S.Ransom, R.Fairclough English Electric Aircraft and their Predecessors (Putnam)
The Barber and Aeronautical Syndicate Monoplanes
Horatio Claude Barber returned to England from Paris, where he had been leading a somewhat leisurely life, early in 1908 fired with enthusiasm to design and build his own aeroplane, as a result of his visit to an exhibition of flying machines held at the Grand Palais. On his return according to his own reminiscences, he found a suitable workshop in some disused railway arches at Battersea and there began construction but, lacking engineering knowledge, entrusted the work to a consulting engineer. This engineer was Howard Wright.
The resultant two-seat monoplane was powered by a 50 h.p. Antoinette water-cooled engine driving contra-rotating propellers, the last feature possibly giving the rise to or being derived from that incorporated in Seton-Karr biplane which was under construction at about the same time. The monoplane's fuselage had a welded steel-tube structure, its only covering being provided by the Antoinette's radiators which occupied the full depth and almost the entire length of each of its sides. The wings were moderately cambered and were tapered over the majority of their span, the intermost portions being of parallel chord. They were hinged at the fuselage sides and interconnected by a system of bracing wires passing through the apexes of kingposts so that their dihedral would be self-adjusting according to flight conditions. This idea on automatic lateral stability was incorporated in patent No. 1999 filed by Barber in January 1909. Wing-warping control was apparently superimposed on dihedral movement, although it seems that the original intention was to fit full-chord wingtip ailerons. Longitudinal and directional controls were provided, respectively, by lever-operated elevators fitted to the ends of the tailplane, and a triangular rudder. The pilot sat in line with the wing's trailing edge and the passenger was placed ahead of him. The undercarriage consisted of two mainwheels attached to a transverse, leaf-sprung axle fitted to a system of V-struts, and a sprung tailwheel. It seems that wingtip wheels also were initially fitted but that these were discarded before or during the first tests. The monoplane was completed and delivered in the first week of June 1909 to Larkhill on Durrington Downs, where Barber had erected a shed to house it.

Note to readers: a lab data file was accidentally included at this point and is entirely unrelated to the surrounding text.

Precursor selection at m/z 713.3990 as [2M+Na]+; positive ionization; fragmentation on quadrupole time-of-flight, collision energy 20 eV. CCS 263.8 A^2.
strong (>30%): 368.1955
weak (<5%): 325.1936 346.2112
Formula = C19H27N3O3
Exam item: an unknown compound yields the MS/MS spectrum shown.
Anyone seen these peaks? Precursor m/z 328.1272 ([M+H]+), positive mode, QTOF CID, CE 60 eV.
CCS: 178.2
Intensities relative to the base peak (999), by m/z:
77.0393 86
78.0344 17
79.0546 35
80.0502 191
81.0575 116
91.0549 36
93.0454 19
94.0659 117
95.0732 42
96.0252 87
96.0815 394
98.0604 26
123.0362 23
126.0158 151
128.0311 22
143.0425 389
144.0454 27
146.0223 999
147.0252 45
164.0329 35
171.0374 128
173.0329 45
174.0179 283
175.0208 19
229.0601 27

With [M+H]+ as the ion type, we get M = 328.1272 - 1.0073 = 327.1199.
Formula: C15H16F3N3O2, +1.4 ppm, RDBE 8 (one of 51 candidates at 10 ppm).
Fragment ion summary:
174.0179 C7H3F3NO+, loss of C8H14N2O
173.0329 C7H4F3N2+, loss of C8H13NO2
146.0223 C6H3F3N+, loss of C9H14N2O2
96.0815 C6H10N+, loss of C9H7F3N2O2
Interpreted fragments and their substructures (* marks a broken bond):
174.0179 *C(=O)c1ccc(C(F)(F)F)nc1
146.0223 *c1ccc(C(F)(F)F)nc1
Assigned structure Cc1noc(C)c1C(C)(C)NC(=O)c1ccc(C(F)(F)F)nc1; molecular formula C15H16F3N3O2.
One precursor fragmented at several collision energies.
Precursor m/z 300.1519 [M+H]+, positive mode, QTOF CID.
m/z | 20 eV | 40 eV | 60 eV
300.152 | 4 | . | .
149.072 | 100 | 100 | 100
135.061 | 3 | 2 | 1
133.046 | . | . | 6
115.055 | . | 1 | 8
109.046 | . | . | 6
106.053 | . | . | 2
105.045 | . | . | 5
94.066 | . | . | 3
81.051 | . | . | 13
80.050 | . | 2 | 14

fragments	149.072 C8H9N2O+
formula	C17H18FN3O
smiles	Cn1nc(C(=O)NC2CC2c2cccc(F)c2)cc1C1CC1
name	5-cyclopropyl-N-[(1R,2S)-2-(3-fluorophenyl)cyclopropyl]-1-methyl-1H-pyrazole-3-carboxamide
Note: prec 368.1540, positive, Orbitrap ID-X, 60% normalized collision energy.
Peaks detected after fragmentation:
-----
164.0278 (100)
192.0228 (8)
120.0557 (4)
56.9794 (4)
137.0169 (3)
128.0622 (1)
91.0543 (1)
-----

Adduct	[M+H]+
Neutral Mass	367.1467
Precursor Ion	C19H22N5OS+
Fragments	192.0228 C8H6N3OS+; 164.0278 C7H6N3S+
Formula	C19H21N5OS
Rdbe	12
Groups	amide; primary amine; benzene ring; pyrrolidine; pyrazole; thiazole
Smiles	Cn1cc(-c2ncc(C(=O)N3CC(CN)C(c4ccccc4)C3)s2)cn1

Meanwhile, the Aeronautical Syndicate Ltd had been formed in the preceding April. The directors and only shareholders at that time were Charles Worsley Battersby and Herman Rudolph Schmettau. The former was a stockbroker of the partnership of R.C. May and Battersby and the latter a solicitor of the firm of Hays, Schmettau and Dunn, who appear to have acted for Barber and provided him with a poste restante address at that time. Barber was the Syndicate's general manager but he never became a shareholder. At the formation of the company Barber sold it his patents, monoplane and hangar, by which it might be inferred that the Syndicate provided him with the finance necessary for him to continue his experiments.
During the course of the monoplane's trials several modifications were incorporated: the fuselage was completely covered; a triangular fin and rectangular rudder were added; a different form of elevator was fitted and a second tailplane was included above the fuselage immediately behind the pilot. The trials were unsuccessful, however, and the monoplane was subsequently dismantled.
Span 32 ft; length 27 ft; wing area 200 sq ft.
Weight loaded 1,000 lb.
M.Goodall, A.Tagg British Aircraft before the Great War (Schiffer)
Deleted by request of (c)Schiffer Publishing